Of course, being Elder Scrolls you still get a good helping of these, most notably in the introduction of the Psijic Order. This gives you a new skill line that, true to ESO fashion, is available to everyone regardless of race or class. While in essence another mage order, Psijic abilities offer some fun time-bending spells that can allow you to freeze enemies, or even a racing game-style rewind skill that allows you to wind yourself back to where you were a few seconds previously.
While these new abilities are fun, the quests to learn them all too often resort to long-winded book hunts that take you from one side of the isles to the other. In fact, ESO’s quest design in general still feels a little bogged down in long-distance hikes to and from quest givers and objectives. While such journeying suits the more rambling, stumble-across-adventure tone of the mainline Elder Scrolls games, it doesn’t always suit the more checklist-focussed MMO norm. Sometimes you just want to knock off your requirements ASAP and move on, and Summerset still requires you to do a bit more long-form pinging around points on the map than you might prefer.
Without a new race or class to play, Summerset also feels a little less beefy content-wise than its predecessor. While there’s enough quest content for a similar amount of playtime (about 25-30 hours, especially for those wanting to get into the new Jewelry Crafting skill), it’s definitely an expansion for those happy with the systems already in place than those looking for the kind of ‘new and shiny’ flaunted in Morrowind.
However, this doesn’t mean that improvements don’t need to be made. Summerset’s use of jumping-heavy missions highlights the still rather unresponsive controls, which make such missions far more frustrating than they should be. Even in combat, which forgives a fair bit due to its emphasis on constant movement, the mushiness is becoming more noticeable. It’s something that was easier to accept in the past, given the huge overhauls made to the game, but less so now that it’s come so far in defining its own identity. The Elder Scrolls games have never been renowned for their drum-tight action gameplay, but when simple jumps feel like a crapshoot based on when the jump button decides to register presses, it’s probably time for a good tweaking.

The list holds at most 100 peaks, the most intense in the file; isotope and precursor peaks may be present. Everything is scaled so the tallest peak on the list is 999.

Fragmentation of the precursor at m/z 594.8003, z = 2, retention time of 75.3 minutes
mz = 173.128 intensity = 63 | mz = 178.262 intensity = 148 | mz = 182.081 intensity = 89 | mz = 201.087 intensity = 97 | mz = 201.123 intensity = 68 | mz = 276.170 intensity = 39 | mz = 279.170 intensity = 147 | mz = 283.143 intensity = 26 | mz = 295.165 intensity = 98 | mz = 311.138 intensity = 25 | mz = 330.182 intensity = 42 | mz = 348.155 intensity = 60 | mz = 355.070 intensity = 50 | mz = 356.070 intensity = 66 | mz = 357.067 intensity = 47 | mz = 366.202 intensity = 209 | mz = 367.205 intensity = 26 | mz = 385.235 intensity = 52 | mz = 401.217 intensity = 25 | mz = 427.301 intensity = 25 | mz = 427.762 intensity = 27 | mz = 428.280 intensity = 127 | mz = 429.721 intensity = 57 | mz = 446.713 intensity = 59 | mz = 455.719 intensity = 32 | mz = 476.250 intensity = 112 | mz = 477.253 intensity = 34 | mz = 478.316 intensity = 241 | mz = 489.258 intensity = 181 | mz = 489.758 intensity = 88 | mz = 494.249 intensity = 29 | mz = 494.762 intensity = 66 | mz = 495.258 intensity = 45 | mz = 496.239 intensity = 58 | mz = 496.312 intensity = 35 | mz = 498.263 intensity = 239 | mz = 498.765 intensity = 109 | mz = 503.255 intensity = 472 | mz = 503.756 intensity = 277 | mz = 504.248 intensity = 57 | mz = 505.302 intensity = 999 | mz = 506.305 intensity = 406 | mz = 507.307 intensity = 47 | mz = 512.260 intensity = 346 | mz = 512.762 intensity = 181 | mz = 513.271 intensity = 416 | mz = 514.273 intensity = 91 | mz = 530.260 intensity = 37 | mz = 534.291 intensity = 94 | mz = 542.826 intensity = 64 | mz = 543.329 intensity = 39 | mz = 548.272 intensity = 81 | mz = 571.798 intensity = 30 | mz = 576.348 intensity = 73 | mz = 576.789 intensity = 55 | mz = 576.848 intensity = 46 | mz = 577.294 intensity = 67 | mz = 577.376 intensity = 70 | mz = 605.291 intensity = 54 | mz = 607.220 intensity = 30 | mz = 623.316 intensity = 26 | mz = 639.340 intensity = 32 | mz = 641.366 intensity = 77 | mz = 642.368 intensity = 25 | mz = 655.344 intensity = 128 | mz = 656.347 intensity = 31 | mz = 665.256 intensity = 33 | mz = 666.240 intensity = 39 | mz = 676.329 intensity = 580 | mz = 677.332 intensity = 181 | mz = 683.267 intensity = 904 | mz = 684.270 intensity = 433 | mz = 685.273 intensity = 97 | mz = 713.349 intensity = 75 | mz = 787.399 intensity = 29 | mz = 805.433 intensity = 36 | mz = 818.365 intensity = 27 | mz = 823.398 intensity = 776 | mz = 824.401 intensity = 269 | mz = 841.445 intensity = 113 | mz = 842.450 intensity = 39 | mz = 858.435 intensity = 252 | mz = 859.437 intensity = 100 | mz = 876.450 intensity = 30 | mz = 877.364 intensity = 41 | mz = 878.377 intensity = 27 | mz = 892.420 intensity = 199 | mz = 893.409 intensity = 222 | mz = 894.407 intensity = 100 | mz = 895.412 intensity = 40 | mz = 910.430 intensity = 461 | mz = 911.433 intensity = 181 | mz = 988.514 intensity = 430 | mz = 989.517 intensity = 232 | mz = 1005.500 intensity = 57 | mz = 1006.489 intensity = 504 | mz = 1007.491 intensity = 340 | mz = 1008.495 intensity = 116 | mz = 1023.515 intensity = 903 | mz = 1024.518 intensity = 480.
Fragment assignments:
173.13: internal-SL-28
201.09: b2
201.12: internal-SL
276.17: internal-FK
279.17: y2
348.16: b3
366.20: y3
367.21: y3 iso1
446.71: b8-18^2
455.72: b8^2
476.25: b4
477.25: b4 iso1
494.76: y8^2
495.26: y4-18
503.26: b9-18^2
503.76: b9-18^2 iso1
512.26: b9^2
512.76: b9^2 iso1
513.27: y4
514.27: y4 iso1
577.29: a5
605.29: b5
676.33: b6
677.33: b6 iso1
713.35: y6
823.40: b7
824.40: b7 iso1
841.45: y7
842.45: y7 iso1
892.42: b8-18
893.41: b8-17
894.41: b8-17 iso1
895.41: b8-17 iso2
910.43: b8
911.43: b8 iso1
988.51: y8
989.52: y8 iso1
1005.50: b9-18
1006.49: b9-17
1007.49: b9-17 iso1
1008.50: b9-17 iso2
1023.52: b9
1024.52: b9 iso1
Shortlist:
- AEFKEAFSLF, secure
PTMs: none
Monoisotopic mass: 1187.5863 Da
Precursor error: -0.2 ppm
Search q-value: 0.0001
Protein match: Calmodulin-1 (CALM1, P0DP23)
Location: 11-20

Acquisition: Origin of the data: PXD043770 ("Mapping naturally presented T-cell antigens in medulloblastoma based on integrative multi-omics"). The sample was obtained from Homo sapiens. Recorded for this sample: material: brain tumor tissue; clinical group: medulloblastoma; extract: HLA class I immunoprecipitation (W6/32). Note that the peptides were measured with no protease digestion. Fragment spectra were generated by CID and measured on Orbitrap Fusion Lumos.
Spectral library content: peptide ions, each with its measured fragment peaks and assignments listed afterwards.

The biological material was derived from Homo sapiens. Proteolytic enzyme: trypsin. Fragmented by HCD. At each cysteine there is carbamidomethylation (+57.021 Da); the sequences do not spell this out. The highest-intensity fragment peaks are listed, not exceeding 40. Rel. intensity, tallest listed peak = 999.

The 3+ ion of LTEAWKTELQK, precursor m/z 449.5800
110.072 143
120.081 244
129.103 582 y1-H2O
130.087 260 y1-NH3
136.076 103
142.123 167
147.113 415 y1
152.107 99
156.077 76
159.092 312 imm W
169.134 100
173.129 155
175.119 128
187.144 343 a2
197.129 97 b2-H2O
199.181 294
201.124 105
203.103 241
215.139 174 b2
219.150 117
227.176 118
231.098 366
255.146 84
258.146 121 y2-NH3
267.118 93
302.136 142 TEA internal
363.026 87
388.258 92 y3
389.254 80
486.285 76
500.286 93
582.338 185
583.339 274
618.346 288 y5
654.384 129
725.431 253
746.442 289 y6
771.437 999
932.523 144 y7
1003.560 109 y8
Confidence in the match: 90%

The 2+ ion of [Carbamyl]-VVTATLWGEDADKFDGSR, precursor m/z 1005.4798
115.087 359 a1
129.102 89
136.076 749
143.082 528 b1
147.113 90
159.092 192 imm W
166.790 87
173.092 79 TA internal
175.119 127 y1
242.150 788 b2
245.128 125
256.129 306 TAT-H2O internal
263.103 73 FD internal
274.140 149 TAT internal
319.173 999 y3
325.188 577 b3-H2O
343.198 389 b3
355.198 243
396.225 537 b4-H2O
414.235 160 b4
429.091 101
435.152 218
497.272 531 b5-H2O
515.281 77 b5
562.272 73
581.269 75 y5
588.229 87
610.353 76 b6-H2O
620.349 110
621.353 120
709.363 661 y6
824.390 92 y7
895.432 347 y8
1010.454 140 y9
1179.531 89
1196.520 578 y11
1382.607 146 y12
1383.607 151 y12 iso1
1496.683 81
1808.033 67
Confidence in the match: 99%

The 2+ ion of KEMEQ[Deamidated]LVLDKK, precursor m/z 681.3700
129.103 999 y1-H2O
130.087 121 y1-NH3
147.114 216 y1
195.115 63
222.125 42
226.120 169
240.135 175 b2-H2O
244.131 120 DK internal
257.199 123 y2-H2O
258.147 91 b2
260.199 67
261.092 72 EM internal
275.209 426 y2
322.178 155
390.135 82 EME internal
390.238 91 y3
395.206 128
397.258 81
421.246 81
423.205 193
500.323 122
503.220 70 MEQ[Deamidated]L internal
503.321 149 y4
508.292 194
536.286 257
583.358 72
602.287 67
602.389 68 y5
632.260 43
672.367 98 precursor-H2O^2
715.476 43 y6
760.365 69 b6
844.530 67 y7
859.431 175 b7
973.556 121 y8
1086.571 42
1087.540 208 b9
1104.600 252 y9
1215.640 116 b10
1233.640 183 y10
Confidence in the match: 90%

Thankfully, Summerset still delivers in ESO’s strongest suit: the writing. Not only does the game make full use of the intriguing setting and political landscape, it still has some of the best-written quests on the market, and this instalment relishes in the feyness of its headline race.
One early questline has you join a theatre troupe to settle a dispute between siblings; another, helping a group of scholars beset by a demon who is making them act like characters in books, your antagonist being an enchanted book that fills itself out as you progress, inventing situations to try and thwart you. It’s heady stuff, shot through with a cheeky sense of humour that feels genuinely refreshing compared to the cloyingly self-serious tone of a lot of other MMOs.
If Morrowind was Bethesda’s big pitch for gamers to finally get on the ESO train, Summerset is designed to keep them on board. It’s a solid expansion that does a good job of further exploiting ESO’s strengths, but still retains niggling weaknesses in quest design and controls.